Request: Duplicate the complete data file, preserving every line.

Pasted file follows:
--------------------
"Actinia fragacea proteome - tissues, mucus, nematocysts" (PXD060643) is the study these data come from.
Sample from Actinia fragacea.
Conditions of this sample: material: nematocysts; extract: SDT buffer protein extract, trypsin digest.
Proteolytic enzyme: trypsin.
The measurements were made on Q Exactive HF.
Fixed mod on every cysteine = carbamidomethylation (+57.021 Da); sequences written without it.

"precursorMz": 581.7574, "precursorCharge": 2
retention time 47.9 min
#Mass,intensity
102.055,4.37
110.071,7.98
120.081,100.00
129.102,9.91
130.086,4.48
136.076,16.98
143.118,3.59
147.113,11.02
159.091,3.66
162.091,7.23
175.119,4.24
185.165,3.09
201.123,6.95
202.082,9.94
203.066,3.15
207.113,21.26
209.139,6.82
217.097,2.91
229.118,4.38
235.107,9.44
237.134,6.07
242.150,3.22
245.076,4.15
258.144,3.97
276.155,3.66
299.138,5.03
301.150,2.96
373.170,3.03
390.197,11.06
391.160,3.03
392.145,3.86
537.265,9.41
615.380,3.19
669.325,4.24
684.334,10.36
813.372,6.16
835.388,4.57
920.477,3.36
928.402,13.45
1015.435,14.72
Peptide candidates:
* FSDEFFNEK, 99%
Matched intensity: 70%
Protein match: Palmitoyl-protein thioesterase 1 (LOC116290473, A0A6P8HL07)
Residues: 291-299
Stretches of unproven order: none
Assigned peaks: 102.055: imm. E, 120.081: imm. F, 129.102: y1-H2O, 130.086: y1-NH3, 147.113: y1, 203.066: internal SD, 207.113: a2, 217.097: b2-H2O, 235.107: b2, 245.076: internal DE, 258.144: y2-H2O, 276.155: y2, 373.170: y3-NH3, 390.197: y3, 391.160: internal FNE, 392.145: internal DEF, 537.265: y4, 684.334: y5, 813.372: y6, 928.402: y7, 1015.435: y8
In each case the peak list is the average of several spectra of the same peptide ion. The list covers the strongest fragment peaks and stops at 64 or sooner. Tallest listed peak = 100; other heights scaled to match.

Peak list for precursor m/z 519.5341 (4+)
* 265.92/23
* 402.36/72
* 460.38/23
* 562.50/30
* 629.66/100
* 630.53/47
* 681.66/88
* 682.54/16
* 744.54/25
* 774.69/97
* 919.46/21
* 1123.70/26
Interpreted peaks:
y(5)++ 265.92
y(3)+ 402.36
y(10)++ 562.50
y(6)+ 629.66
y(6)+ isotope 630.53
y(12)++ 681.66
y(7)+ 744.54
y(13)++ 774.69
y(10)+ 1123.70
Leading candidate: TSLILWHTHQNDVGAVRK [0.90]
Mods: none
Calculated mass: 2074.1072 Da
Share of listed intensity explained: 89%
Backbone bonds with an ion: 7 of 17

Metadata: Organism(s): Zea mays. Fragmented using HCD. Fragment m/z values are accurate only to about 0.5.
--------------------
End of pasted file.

"Actinia fragacea proteome - tissues, mucus, nematocysts" (PXD060643) is the study these data come from.
Sample from Actinia fragacea.
Conditions of this sample: material: nematocysts; extract: SDT buffer protein extract, trypsin digest.
Proteolytic enzyme: trypsin.
The measurements were made on Q Exactive HF.
Fixed mod on every cysteine = carbamidomethylation (+57.021 Da); sequences written without it.

"precursorMz": 581.7574, "precursorCharge": 2
retention time 47.9 min
#Mass,intensity
102.055,4.37
110.071,7.98
120.081,100.00
129.102,9.91
130.086,4.48
136.076,16.98
143.118,3.59
147.113,11.02
159.091,3.66
162.091,7.23
175.119,4.24
185.165,3.09
201.123,6.95
202.082,9.94
203.066,3.15
207.113,21.26
209.139,6.82
217.097,2.91
229.118,4.38
235.107,9.44
237.134,6.07
242.150,3.22
245.076,4.15
258.144,3.97
276.155,3.66
299.138,5.03
301.150,2.96
373.170,3.03
390.197,11.06
391.160,3.03
392.145,3.86
537.265,9.41
615.380,3.19
669.325,4.24
684.334,10.36
813.372,6.16
835.388,4.57
920.477,3.36
928.402,13.45
1015.435,14.72
Peptide candidates:
* FSDEFFNEK, 99%
Matched intensity: 70%
Protein match: Palmitoyl-protein thioesterase 1 (LOC116290473, A0A6P8HL07)
Residues: 291-299
Stretches of unproven order: none
Assigned peaks: 102.055: imm. E, 120.081: imm. F, 129.102: y1-H2O, 130.086: y1-NH3, 147.113: y1, 203.066: internal SD, 207.113: a2, 217.097: b2-H2O, 235.107: b2, 245.076: internal DE, 258.144: y2-H2O, 276.155: y2, 373.170: y3-NH3, 390.197: y3, 391.160: internal FNE, 392.145: internal DEF, 537.265: y4, 684.334: y5, 813.372: y6, 928.402: y7, 1015.435: y8
In each case the peak list is the average of several spectra of the same peptide ion. The list covers the strongest fragment peaks and stops at 64 or sooner. Tallest listed peak = 100; other heights scaled to match.

Peak list for precursor m/z 519.5341 (4+)
* 265.92/23
* 402.36/72
* 460.38/23
* 562.50/30
* 629.66/100
* 630.53/47
* 681.66/88
* 682.54/16
* 744.54/25
* 774.69/97
* 919.46/21
* 1123.70/26
Interpreted peaks:
y(5)++ 265.92
y(3)+ 402.36
y(10)++ 562.50
y(6)+ 629.66
y(6)+ isotope 630.53
y(12)++ 681.66
y(7)+ 744.54
y(13)++ 774.69
y(10)+ 1123.70
Leading candidate: TSLILWHTHQNDVGAVRK [0.90]
Mods: none
Calculated mass: 2074.1072 Da
Share of listed intensity explained: 89%
Backbone bonds with an ion: 7 of 17

Metadata: Organism(s): Zea mays. Fragmented using HCD. Fragment m/z values are accurate only to about 0.5.